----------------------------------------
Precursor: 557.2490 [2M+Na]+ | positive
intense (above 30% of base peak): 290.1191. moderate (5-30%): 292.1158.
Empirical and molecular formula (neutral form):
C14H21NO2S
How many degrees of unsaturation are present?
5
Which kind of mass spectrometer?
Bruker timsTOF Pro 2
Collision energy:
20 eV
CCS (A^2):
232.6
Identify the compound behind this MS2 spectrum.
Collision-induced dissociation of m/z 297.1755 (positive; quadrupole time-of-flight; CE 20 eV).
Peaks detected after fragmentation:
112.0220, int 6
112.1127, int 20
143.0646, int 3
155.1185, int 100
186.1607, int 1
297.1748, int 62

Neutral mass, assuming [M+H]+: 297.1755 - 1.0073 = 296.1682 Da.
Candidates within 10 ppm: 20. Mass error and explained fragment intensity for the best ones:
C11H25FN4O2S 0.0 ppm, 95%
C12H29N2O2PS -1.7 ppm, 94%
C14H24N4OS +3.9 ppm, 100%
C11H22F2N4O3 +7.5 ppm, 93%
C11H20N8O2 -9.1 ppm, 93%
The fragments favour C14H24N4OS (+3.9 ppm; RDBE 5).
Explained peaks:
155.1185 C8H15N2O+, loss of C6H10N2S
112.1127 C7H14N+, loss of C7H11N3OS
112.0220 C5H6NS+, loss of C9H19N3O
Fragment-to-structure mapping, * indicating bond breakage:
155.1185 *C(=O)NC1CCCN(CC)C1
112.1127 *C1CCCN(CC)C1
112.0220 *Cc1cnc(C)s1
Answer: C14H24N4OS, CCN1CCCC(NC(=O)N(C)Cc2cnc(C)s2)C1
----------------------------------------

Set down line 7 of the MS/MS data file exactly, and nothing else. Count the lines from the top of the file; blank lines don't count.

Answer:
Which kind of mass spectrometer?